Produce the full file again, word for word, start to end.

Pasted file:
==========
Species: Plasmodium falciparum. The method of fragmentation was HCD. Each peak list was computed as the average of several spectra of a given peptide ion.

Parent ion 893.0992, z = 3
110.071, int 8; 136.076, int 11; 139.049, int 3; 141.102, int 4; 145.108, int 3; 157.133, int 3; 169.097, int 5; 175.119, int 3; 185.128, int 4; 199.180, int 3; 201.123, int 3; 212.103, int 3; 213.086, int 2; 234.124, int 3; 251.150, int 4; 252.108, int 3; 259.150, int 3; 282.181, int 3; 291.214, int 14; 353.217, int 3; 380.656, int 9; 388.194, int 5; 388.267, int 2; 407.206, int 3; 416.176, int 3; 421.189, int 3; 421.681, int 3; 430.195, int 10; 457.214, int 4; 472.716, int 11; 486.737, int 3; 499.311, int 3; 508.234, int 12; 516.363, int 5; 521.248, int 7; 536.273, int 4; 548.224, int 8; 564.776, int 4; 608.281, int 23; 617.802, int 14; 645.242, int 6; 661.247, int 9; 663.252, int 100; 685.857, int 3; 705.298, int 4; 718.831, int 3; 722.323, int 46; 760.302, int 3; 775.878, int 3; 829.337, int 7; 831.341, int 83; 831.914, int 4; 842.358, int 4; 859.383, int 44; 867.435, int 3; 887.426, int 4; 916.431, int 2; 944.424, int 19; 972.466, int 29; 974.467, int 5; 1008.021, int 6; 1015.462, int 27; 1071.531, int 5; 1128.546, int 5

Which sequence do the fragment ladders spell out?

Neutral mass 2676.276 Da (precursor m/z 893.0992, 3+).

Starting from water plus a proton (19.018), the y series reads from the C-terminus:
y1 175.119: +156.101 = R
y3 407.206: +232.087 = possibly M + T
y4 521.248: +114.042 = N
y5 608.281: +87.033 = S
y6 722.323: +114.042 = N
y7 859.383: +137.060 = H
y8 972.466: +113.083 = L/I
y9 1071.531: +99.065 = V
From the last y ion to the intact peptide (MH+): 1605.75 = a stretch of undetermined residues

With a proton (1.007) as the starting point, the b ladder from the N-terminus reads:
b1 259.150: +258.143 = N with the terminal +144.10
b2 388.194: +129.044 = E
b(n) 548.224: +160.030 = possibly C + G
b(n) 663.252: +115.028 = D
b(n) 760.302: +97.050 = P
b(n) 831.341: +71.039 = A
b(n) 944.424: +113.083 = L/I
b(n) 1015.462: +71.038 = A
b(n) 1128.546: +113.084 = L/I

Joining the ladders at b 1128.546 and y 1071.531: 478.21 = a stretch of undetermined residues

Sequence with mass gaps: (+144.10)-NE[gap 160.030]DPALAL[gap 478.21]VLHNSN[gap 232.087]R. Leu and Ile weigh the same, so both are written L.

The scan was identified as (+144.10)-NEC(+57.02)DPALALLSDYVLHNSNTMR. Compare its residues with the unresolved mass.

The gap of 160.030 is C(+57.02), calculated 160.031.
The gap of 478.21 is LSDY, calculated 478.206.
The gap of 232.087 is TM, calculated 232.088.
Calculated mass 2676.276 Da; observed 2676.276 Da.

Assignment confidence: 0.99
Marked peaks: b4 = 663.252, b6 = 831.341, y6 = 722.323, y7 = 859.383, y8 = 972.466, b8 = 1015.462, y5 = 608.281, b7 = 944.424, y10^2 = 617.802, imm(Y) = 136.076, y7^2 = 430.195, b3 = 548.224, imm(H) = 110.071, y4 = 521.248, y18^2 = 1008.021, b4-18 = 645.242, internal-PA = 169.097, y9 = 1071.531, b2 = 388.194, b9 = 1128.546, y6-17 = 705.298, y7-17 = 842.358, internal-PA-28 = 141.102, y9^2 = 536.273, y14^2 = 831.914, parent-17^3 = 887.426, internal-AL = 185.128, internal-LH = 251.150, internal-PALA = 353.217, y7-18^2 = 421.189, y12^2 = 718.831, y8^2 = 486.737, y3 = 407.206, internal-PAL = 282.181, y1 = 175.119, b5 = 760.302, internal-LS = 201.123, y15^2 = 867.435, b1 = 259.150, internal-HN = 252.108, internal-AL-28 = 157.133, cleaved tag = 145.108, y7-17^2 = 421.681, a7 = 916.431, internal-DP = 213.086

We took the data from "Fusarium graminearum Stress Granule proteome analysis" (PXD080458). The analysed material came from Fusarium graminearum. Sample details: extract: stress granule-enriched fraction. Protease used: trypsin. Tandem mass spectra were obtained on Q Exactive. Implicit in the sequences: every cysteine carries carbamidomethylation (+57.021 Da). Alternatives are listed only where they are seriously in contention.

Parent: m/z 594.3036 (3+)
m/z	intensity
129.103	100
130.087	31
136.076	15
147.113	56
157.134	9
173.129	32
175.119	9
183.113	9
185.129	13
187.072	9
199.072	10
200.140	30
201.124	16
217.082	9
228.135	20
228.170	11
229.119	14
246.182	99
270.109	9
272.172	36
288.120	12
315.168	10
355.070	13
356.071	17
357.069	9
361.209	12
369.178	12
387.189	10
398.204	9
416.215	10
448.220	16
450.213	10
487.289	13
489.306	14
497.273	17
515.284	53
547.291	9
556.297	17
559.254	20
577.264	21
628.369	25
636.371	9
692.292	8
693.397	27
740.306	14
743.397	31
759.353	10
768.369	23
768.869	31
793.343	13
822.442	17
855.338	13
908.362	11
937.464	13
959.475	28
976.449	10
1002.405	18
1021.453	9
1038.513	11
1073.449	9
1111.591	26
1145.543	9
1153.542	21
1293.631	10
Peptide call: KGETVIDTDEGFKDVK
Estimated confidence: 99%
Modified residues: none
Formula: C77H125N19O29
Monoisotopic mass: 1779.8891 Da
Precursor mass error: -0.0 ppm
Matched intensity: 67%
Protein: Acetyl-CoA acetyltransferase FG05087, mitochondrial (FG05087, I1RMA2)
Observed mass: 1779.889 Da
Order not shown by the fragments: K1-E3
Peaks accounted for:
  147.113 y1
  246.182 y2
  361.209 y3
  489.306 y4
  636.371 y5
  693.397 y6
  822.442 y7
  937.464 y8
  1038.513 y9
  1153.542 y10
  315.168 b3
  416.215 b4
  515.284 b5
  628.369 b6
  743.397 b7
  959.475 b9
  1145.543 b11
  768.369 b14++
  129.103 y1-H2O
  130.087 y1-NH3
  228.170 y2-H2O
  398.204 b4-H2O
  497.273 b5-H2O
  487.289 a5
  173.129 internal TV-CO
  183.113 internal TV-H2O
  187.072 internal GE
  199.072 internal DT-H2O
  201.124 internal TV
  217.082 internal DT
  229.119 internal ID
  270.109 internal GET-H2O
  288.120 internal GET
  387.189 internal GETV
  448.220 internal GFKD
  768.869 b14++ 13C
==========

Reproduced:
Species: Plasmodium falciparum. The method of fragmentation was HCD. Each peak list was computed as the average of several spectra of a given peptide ion.

Parent ion 893.0992, z = 3
110.071, int 8; 136.076, int 11; 139.049, int 3; 141.102, int 4; 145.108, int 3; 157.133, int 3; 169.097, int 5; 175.119, int 3; 185.128, int 4; 199.180, int 3; 201.123, int 3; 212.103, int 3; 213.086, int 2; 234.124, int 3; 251.150, int 4; 252.108, int 3; 259.150, int 3; 282.181, int 3; 291.214, int 14; 353.217, int 3; 380.656, int 9; 388.194, int 5; 388.267, int 2; 407.206, int 3; 416.176, int 3; 421.189, int 3; 421.681, int 3; 430.195, int 10; 457.214, int 4; 472.716, int 11; 486.737, int 3; 499.311, int 3; 508.234, int 12; 516.363, int 5; 521.248, int 7; 536.273, int 4; 548.224, int 8; 564.776, int 4; 608.281, int 23; 617.802, int 14; 645.242, int 6; 661.247, int 9; 663.252, int 100; 685.857, int 3; 705.298, int 4; 718.831, int 3; 722.323, int 46; 760.302, int 3; 775.878, int 3; 829.337, int 7; 831.341, int 83; 831.914, int 4; 842.358, int 4; 859.383, int 44; 867.435, int 3; 887.426, int 4; 916.431, int 2; 944.424, int 19; 972.466, int 29; 974.467, int 5; 1008.021, int 6; 1015.462, int 27; 1071.531, int 5; 1128.546, int 5

Which sequence do the fragment ladders spell out?

Neutral mass 2676.276 Da (precursor m/z 893.0992, 3+).

Starting from water plus a proton (19.018), the y series reads from the C-terminus:
y1 175.119: +156.101 = R
y3 407.206: +232.087 = possibly M + T
y4 521.248: +114.042 = N
y5 608.281: +87.033 = S
y6 722.323: +114.042 = N
y7 859.383: +137.060 = H
y8 972.466: +113.083 = L/I
y9 1071.531: +99.065 = V
From the last y ion to the intact peptide (MH+): 1605.75 = a stretch of undetermined residues

With a proton (1.007) as the starting point, the b ladder from the N-terminus reads:
b1 259.150: +258.143 = N with the terminal +144.10
b2 388.194: +129.044 = E
b(n) 548.224: +160.030 = possibly C + G
b(n) 663.252: +115.028 = D
b(n) 760.302: +97.050 = P
b(n) 831.341: +71.039 = A
b(n) 944.424: +113.083 = L/I
b(n) 1015.462: +71.038 = A
b(n) 1128.546: +113.084 = L/I

Joining the ladders at b 1128.546 and y 1071.531: 478.21 = a stretch of undetermined residues

Sequence with mass gaps: (+144.10)-NE[gap 160.030]DPALAL[gap 478.21]VLHNSN[gap 232.087]R. Leu and Ile weigh the same, so both are written L.

The scan was identified as (+144.10)-NEC(+57.02)DPALALLSDYVLHNSNTMR. Compare its residues with the unresolved mass.

The gap of 160.030 is C(+57.02), calculated 160.031.
The gap of 478.21 is LSDY, calculated 478.206.
The gap of 232.087 is TM, calculated 232.088.
Calculated mass 2676.276 Da; observed 2676.276 Da.

Assignment confidence: 0.99
Marked peaks: b4 = 663.252, b6 = 831.341, y6 = 722.323, y7 = 859.383, y8 = 972.466, b8 = 1015.462, y5 = 608.281, b7 = 944.424, y10^2 = 617.802, imm(Y) = 136.076, y7^2 = 430.195, b3 = 548.224, imm(H) = 110.071, y4 = 521.248, y18^2 = 1008.021, b4-18 = 645.242, internal-PA = 169.097, y9 = 1071.531, b2 = 388.194, b9 = 1128.546, y6-17 = 705.298, y7-17 = 842.358, internal-PA-28 = 141.102, y9^2 = 536.273, y14^2 = 831.914, parent-17^3 = 887.426, internal-AL = 185.128, internal-LH = 251.150, internal-PALA = 353.217, y7-18^2 = 421.189, y12^2 = 718.831, y8^2 = 486.737, y3 = 407.206, internal-PAL = 282.181, y1 = 175.119, b5 = 760.302, internal-LS = 201.123, y15^2 = 867.435, b1 = 259.150, internal-HN = 252.108, internal-AL-28 = 157.133, cleaved tag = 145.108, y7-17^2 = 421.681, a7 = 916.431, internal-DP = 213.086

We took the data from "Fusarium graminearum Stress Granule proteome analysis" (PXD080458). The analysed material came from Fusarium graminearum. Sample details: extract: stress granule-enriched fraction. Protease used: trypsin. Tandem mass spectra were obtained on Q Exactive. Implicit in the sequences: every cysteine carries carbamidomethylation (+57.021 Da). Alternatives are listed only where they are seriously in contention.

Parent: m/z 594.3036 (3+)
m/z	intensity
129.103	100
130.087	31
136.076	15
147.113	56
157.134	9
173.129	32
175.119	9
183.113	9
185.129	13
187.072	9
199.072	10
200.140	30
201.124	16
217.082	9
228.135	20
228.170	11
229.119	14
246.182	99
270.109	9
272.172	36
288.120	12
315.168	10
355.070	13
356.071	17
357.069	9
361.209	12
369.178	12
387.189	10
398.204	9
416.215	10
448.220	16
450.213	10
487.289	13
489.306	14
497.273	17
515.284	53
547.291	9
556.297	17
559.254	20
577.264	21
628.369	25
636.371	9
692.292	8
693.397	27
740.306	14
743.397	31
759.353	10
768.369	23
768.869	31
793.343	13
822.442	17
855.338	13
908.362	11
937.464	13
959.475	28
976.449	10
1002.405	18
1021.453	9
1038.513	11
1073.449	9
1111.591	26
1145.543	9
1153.542	21
1293.631	10
Peptide call: KGETVIDTDEGFKDVK
Estimated confidence: 99%
Modified residues: none
Formula: C77H125N19O29
Monoisotopic mass: 1779.8891 Da
Precursor mass error: -0.0 ppm
Matched intensity: 67%
Protein: Acetyl-CoA acetyltransferase FG05087, mitochondrial (FG05087, I1RMA2)
Observed mass: 1779.889 Da
Order not shown by the fragments: K1-E3
Peaks accounted for:
  147.113 y1
  246.182 y2
  361.209 y3
  489.306 y4
  636.371 y5
  693.397 y6
  822.442 y7
  937.464 y8
  1038.513 y9
  1153.542 y10
  315.168 b3
  416.215 b4
  515.284 b5
  628.369 b6
  743.397 b7
  959.475 b9
  1145.543 b11
  768.369 b14++
  129.103 y1-H2O
  130.087 y1-NH3
  228.170 y2-H2O
  398.204 b4-H2O
  497.273 b5-H2O
  487.289 a5
  173.129 internal TV-CO
  183.113 internal TV-H2O
  187.072 internal GE
  199.072 internal DT-H2O
  201.124 internal TV
  217.082 internal DT
  229.119 internal ID
  270.109 internal GET-H2O
  288.120 internal GET
  387.189 internal GETV
  448.220 internal GFKD
  768.869 b14++ 13C